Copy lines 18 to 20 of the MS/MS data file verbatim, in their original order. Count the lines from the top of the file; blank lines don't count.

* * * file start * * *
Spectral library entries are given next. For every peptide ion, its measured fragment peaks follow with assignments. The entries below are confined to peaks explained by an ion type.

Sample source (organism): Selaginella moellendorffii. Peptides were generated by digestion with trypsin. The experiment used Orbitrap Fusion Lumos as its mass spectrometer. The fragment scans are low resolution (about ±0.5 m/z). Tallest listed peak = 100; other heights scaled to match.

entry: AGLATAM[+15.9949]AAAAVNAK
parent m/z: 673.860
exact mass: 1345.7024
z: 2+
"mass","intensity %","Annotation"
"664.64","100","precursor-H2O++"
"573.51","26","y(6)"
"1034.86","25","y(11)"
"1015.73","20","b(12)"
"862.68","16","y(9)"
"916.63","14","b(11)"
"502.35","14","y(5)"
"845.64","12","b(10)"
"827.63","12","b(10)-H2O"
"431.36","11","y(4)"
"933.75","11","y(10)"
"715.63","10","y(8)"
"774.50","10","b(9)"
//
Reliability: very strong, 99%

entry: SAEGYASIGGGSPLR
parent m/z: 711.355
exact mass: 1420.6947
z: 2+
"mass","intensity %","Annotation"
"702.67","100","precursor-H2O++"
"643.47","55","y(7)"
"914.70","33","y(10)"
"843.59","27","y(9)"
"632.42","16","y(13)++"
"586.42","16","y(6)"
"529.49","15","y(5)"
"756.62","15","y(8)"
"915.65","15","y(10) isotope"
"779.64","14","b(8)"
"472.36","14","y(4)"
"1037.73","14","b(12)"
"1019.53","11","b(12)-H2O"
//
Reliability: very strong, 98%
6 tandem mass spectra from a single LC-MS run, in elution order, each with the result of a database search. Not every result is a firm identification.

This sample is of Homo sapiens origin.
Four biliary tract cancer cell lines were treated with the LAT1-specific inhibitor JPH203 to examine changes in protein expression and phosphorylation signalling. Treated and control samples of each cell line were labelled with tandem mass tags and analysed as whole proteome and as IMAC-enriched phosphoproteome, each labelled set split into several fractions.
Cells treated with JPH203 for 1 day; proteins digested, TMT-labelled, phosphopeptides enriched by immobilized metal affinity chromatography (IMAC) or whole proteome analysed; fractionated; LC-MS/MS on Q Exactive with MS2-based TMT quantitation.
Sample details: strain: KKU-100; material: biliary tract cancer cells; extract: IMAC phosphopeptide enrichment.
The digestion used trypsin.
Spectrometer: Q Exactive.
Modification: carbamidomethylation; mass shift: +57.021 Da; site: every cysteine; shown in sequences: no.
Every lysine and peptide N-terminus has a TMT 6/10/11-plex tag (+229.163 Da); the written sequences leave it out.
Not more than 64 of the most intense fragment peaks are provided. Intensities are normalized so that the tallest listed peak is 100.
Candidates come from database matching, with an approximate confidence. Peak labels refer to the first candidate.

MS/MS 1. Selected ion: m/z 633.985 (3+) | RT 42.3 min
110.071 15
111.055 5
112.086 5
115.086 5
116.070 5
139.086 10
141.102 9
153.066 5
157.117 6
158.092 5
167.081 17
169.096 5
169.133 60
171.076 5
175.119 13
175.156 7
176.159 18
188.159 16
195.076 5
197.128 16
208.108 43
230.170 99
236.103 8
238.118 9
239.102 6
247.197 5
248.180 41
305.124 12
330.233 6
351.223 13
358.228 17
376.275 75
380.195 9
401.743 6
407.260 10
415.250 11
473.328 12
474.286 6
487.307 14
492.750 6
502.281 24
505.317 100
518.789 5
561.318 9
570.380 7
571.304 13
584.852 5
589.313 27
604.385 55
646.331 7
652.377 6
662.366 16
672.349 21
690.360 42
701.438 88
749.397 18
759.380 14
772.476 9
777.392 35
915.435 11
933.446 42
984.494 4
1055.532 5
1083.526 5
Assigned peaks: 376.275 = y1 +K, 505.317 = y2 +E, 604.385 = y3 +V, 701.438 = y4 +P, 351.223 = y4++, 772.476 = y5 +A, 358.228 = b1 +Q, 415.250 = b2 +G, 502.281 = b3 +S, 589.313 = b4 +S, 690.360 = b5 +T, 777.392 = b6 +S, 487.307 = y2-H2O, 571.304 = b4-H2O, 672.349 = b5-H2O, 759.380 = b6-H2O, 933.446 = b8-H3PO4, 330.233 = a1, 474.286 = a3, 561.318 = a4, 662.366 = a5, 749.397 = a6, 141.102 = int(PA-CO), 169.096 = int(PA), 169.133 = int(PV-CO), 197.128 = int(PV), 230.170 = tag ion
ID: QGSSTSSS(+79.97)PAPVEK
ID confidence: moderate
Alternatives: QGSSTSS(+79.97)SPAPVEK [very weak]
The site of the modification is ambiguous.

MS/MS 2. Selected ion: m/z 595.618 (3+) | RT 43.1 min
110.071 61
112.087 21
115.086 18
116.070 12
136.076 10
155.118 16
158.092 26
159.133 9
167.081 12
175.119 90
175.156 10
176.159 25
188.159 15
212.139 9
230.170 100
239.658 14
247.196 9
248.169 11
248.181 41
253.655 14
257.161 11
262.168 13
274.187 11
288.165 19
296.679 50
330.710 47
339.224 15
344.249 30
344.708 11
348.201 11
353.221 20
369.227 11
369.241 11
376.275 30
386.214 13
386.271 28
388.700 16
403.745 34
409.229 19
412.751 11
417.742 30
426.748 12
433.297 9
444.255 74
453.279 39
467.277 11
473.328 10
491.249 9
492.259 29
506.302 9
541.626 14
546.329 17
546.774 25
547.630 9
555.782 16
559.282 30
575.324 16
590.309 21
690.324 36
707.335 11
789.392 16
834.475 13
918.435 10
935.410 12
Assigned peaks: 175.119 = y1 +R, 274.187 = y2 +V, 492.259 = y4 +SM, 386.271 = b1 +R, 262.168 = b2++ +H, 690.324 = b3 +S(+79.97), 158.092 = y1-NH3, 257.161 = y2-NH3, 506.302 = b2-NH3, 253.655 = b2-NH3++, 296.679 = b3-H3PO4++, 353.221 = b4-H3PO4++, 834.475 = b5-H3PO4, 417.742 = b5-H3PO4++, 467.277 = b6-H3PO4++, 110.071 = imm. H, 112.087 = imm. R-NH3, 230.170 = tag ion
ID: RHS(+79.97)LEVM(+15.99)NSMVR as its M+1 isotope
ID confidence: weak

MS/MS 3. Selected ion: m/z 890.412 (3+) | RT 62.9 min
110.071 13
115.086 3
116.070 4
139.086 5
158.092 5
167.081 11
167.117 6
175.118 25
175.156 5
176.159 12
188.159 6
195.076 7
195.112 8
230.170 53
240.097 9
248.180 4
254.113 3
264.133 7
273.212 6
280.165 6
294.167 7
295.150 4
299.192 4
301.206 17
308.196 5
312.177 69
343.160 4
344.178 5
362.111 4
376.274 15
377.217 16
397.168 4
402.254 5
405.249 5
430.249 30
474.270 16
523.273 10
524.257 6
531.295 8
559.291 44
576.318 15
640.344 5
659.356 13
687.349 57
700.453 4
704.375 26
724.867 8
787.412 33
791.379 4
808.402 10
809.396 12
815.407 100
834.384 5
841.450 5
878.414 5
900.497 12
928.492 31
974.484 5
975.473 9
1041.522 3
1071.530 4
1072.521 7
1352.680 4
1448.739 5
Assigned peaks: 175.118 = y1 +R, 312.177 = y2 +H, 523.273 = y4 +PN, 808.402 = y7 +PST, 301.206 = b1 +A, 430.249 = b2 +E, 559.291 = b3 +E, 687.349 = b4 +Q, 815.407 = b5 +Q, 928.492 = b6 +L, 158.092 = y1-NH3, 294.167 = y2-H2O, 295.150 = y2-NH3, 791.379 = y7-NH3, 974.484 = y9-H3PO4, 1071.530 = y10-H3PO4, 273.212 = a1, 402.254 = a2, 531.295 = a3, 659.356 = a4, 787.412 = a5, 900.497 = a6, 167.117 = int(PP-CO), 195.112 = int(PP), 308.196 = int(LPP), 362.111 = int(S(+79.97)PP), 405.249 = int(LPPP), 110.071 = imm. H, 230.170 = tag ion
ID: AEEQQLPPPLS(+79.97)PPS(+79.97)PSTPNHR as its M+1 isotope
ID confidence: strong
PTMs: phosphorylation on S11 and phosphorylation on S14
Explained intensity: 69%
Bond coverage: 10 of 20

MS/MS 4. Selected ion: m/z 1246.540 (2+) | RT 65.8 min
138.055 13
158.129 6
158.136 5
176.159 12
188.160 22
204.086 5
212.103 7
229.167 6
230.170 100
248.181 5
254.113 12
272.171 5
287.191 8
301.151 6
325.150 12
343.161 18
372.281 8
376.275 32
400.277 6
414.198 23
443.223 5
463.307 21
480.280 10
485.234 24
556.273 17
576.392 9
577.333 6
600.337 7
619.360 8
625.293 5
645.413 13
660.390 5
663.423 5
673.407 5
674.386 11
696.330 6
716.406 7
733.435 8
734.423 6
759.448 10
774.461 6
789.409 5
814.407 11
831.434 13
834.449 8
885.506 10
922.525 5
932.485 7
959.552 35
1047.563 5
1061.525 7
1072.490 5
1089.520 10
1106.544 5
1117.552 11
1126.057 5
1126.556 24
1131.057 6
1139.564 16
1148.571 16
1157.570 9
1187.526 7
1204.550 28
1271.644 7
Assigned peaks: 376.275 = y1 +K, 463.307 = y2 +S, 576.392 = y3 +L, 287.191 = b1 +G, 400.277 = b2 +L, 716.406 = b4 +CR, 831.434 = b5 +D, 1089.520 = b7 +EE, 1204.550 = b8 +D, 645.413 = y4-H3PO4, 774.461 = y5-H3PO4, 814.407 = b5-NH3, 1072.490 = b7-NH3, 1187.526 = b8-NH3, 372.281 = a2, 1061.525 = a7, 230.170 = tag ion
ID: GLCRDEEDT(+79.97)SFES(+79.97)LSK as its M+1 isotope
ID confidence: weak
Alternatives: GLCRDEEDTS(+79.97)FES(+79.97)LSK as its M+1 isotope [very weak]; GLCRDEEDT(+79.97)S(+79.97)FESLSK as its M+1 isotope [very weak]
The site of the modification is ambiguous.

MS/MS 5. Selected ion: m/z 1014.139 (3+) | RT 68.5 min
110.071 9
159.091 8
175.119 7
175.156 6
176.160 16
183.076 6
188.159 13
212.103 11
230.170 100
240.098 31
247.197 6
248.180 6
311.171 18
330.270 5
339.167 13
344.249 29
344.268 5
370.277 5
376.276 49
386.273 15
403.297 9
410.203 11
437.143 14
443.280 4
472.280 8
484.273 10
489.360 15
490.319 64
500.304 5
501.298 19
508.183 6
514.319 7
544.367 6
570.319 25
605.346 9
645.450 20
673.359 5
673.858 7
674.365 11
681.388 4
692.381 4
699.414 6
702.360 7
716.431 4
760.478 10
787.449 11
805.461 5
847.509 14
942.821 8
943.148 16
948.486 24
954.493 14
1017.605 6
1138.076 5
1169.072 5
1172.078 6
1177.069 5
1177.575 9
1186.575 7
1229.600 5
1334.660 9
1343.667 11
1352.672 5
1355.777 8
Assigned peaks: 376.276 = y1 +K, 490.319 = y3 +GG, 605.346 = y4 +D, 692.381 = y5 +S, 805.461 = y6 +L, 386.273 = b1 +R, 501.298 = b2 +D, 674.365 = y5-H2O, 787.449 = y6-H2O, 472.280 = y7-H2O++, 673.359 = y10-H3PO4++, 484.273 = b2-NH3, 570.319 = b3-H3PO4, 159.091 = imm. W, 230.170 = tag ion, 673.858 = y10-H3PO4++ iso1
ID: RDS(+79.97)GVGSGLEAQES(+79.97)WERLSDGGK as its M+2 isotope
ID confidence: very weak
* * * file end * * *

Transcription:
"933.75","11","y(10)"
"715.63","10","y(8)"
"774.50","10","b(9)"